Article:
For the Houthis, the longer they remain the de-facto authority in northern Yemen increases the potential for international recognition so they have little incentive to negotiate or compromise. Wealthy overseas patrons in the Saudi-led coalition supply and fund Yemeni government forces and they have no incentive to diminish their power by seeking peace. Western countries profit by supplying arms and testing military systems in field conditions and seemingly care little for the humanitarian crisis. Iran’s military support to the Houthis has expanded its regional influence and a withdraw from that arrangement would be a cost in image and influence. The Yemeni people seemingly have no voice in the matter.
On January 19, 2021, the final full day of the Trump Administration, a corpulent Secretary of State Mike Pompeo designated the Houthis as a Foreign Terrorist Organization (FTO) and a Specially Designated Global Terrorist (SDGT) entity. Then-Secretary of State Michael Pompeo claimed the Houthis were closely linked to Iran, a meaningless closing shot in the Trump Administration’s campaign against Iran. The designations had been under consideration for months, though aid organizations repeatedly cautioned that designations would worsen the world’s nastiest humanitarian crisis. On February 11, 2021, the Biden Administration Secretary of State Antony Blinken revoked the FTO and SDGT designations of the Houthis.
Additional Biden Administration changes seem largely symbolic but include:
Mitigating the United States showcasing of weapons systems and meddling in overseas conflicts will be complex. Article I of the Constitution grants Congress the exclusive authority to declare war, while Article II names the President as “Commander in Chief” of the army, navy, and militia. Largely in response to the Viet Nam War, the United States Congress passed the War Powers Resolution (also known as the War Powers Resolution of 1973 or the War Powers Act), a federal law intended to check the president's power to commit the United States to an armed conflict without the consent of the United States Congress. Since then, however, presidential war-making power has been in a state of constant expansion leading to ‘Forever Wars’ such as the War in Afghanistan.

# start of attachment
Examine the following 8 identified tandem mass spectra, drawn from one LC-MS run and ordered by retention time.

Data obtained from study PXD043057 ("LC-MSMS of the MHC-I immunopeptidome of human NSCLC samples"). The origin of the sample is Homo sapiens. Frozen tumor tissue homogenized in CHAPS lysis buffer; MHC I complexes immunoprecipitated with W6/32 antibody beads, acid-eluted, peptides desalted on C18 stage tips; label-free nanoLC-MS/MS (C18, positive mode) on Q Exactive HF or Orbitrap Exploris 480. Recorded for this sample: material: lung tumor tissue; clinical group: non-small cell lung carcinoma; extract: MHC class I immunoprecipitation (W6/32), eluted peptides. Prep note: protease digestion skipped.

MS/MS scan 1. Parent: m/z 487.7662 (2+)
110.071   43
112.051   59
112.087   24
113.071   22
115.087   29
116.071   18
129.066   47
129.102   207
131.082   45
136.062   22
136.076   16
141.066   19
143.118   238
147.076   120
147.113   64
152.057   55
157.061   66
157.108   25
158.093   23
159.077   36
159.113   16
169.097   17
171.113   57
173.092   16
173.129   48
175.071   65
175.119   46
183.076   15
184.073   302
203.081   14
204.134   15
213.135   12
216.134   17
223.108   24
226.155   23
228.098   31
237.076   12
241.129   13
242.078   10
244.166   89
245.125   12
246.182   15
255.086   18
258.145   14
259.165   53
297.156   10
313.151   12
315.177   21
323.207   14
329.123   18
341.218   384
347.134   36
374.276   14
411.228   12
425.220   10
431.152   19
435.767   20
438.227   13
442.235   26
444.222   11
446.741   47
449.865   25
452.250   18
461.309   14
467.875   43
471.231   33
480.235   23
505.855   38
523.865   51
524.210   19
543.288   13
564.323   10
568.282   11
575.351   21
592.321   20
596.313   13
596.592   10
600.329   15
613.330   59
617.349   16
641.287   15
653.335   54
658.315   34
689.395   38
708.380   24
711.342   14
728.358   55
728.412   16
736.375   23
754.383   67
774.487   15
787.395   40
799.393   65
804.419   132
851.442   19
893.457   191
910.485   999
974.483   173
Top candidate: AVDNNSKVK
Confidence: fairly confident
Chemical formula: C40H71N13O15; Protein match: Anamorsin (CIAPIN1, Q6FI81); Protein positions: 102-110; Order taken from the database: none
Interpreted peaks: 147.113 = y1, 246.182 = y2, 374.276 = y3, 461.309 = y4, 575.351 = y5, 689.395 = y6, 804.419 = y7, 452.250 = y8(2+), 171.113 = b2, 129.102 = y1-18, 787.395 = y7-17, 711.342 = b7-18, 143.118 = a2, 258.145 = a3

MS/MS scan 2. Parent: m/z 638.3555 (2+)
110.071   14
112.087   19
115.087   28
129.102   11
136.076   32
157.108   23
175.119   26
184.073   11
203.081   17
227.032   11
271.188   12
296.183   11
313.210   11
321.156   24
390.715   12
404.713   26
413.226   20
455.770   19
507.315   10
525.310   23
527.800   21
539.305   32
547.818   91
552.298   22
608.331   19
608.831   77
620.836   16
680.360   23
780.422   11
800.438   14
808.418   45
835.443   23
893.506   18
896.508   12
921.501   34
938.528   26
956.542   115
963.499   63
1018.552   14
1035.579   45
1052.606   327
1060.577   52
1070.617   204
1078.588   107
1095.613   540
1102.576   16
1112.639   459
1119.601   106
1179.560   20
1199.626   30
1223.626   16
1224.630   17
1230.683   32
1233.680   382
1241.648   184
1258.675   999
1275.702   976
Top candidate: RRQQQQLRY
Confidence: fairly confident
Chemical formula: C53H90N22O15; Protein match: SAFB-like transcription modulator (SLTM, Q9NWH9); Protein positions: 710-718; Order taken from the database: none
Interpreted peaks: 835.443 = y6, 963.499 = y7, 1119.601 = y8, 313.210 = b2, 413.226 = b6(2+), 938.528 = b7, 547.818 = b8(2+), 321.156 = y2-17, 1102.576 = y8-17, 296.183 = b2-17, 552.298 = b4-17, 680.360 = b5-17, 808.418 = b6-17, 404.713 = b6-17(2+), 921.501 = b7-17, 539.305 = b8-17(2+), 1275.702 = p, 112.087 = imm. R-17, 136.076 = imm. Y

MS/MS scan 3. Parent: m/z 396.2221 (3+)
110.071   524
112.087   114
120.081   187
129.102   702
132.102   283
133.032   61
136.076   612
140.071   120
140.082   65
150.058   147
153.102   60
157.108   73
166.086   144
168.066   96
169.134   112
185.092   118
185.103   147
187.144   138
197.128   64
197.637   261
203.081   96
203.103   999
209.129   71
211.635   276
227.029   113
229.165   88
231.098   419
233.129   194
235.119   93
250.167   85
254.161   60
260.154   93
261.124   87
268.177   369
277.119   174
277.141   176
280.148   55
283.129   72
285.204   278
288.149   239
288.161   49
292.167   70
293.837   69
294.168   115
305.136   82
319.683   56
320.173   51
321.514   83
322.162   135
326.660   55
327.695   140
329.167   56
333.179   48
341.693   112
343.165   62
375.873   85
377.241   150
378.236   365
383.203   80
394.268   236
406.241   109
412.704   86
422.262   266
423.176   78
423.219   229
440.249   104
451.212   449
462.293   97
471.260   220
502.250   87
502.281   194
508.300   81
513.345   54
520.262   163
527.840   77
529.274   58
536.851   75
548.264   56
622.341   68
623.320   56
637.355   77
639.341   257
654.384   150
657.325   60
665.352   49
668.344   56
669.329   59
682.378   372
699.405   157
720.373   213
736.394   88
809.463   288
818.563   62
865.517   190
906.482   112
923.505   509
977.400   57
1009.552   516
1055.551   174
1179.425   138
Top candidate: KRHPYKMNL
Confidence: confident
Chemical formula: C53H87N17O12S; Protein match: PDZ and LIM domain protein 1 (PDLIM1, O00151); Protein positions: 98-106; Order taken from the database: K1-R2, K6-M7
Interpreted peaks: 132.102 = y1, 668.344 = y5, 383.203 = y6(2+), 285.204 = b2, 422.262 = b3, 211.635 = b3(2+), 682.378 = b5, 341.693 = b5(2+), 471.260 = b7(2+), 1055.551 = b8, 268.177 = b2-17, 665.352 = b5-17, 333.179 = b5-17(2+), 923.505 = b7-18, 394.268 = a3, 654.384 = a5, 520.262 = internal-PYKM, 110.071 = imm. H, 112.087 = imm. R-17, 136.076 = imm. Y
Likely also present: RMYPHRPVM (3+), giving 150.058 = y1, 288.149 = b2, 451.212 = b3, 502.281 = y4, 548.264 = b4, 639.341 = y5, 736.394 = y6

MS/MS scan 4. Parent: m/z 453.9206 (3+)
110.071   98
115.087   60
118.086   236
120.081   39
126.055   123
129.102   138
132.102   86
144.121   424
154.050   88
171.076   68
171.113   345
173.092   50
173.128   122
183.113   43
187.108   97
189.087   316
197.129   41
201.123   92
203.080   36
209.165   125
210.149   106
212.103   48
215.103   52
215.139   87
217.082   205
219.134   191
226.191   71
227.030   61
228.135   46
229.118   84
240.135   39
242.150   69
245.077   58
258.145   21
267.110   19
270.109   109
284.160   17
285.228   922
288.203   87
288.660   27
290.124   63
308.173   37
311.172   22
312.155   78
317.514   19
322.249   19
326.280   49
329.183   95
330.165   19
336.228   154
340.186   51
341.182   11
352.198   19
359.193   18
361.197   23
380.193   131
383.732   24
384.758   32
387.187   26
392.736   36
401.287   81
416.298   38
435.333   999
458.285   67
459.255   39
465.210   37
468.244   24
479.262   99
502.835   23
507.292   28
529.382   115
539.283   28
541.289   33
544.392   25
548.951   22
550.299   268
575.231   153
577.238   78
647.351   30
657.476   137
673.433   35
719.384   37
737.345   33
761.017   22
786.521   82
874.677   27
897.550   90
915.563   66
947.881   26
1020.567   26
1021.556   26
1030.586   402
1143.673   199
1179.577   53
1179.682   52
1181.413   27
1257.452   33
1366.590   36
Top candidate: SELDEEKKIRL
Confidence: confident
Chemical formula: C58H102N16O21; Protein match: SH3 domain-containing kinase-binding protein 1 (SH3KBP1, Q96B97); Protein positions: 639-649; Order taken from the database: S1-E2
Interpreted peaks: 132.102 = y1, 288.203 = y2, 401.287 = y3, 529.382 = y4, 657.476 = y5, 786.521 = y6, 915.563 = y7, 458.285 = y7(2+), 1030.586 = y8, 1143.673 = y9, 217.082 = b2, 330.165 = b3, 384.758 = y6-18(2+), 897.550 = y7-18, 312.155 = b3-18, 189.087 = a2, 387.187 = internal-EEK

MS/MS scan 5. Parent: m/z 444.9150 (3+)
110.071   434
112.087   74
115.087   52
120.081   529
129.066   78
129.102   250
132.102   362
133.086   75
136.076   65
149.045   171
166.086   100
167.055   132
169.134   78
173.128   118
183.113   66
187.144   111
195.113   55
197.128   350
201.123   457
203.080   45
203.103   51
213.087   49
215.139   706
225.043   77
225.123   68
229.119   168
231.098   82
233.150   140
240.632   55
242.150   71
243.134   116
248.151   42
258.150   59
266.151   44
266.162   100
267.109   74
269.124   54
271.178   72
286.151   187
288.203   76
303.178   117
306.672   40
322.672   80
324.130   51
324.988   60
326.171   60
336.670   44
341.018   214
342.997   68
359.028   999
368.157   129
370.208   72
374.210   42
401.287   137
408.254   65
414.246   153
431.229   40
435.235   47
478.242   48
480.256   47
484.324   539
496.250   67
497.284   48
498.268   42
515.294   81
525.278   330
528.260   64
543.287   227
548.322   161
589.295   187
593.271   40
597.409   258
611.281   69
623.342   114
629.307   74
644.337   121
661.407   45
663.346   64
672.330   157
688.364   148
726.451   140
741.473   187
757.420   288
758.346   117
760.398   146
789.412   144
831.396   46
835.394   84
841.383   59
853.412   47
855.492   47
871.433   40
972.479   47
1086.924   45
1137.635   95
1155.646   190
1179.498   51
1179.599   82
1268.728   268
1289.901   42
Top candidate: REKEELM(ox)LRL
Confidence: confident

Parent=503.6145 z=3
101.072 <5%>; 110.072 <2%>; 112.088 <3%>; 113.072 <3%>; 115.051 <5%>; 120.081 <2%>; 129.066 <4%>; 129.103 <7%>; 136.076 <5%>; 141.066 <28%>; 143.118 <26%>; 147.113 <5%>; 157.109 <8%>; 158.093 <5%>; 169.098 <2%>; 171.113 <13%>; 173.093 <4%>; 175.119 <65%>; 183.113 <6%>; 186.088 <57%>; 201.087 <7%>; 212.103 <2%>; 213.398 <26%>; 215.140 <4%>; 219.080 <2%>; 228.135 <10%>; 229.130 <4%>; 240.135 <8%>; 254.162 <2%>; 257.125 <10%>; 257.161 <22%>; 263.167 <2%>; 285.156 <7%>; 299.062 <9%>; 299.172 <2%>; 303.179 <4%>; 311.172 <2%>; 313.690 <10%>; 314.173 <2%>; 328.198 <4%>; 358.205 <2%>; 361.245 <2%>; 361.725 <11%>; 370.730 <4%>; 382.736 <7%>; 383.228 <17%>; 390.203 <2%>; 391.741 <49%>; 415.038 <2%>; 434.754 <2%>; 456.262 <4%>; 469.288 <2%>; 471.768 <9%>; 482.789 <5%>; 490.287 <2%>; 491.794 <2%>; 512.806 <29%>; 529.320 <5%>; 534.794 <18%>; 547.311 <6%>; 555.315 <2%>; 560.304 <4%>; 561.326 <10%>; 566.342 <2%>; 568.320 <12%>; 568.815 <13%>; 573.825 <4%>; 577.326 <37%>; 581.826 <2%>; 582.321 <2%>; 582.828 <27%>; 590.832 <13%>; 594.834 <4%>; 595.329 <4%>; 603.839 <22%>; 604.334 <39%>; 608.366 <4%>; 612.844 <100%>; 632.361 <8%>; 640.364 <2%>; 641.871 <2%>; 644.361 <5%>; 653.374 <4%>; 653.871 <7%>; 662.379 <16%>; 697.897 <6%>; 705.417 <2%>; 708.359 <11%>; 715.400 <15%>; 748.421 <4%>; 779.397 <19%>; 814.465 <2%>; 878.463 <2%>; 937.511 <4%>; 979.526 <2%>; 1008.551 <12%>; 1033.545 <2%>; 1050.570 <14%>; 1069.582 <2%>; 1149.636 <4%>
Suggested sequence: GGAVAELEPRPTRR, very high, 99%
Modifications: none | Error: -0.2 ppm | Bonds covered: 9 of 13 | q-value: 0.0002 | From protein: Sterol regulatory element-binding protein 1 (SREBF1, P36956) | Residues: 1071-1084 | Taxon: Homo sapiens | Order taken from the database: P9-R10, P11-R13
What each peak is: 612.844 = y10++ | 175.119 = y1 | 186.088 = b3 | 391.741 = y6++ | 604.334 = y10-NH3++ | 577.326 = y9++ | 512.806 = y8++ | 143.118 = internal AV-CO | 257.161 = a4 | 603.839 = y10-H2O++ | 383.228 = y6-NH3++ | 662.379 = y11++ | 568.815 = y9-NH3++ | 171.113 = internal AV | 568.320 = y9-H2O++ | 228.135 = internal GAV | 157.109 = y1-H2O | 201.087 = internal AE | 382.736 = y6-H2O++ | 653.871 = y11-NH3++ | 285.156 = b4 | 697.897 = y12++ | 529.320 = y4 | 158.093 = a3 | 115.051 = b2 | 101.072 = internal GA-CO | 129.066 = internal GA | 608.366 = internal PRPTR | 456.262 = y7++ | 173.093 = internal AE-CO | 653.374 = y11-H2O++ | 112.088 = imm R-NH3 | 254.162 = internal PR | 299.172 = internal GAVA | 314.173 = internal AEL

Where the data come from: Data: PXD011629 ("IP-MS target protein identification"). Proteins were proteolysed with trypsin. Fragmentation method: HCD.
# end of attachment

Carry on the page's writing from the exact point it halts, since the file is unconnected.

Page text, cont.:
There appears to be a bipartisan consensus in Congress to limit Presidential authority to commit the United States military forces overseas. How the Biden Administration responds to attempts at repealing or replacing existing AUMF authorizations and limit Presidential authority will shape American interventions in the future.
The Biden Administration did not cite any existing Authorization for the Use of Military Force (AUMF) for his February 25, 2021, military strike on Iranian-allied forces in Syria, instead citing Article II authorities and Article 51 of the United Nations Charter and Biden’s public statements support conventional American projection of force in line with the actions taken with the Obama Administration.
One may surmise the Biden Administration will curtail but not eliminate the worst excesses of the Trump Administration such as the engagement with the Saudi-led coalition in Yemen. The War on Terror appears to be a Forever War with the only real result being a shower of death and destruction on the world’s people.
The Council on Foreign Relations provided a succinct picture of the humanitarian crisis at https://www.cfr.org/in-brief/how-severe-yemens-humanitarian-crisis. The United States Congress provided a thorough report on the war at https://crsreports.congress.gov/product/pdf/R/R43960. Tufts University discussed the parties arming the side in the war at https://sites.tufts.edu/reinventingpeace/2019/03/19/who-is-arming-the-yemen-war-an-update/. Lawfare presented an excellent primer on the War Powers Act at https://www.lawfareblog.com/topic/war-powers. The Washington Post provided a good summary of Joe Biden’s views of presidential authority to direct military intervention at https://www.washingtonpost.com/politics/2021/03/09/war-powers-biden-has-pushed-both-more-congressional-oversight-broad-presidential-authority/.
Michael Donnelly investigates societal concerns with an untribal approach - to limit the discussion to the facts derived from primary sources so the reader can make more informed decisions.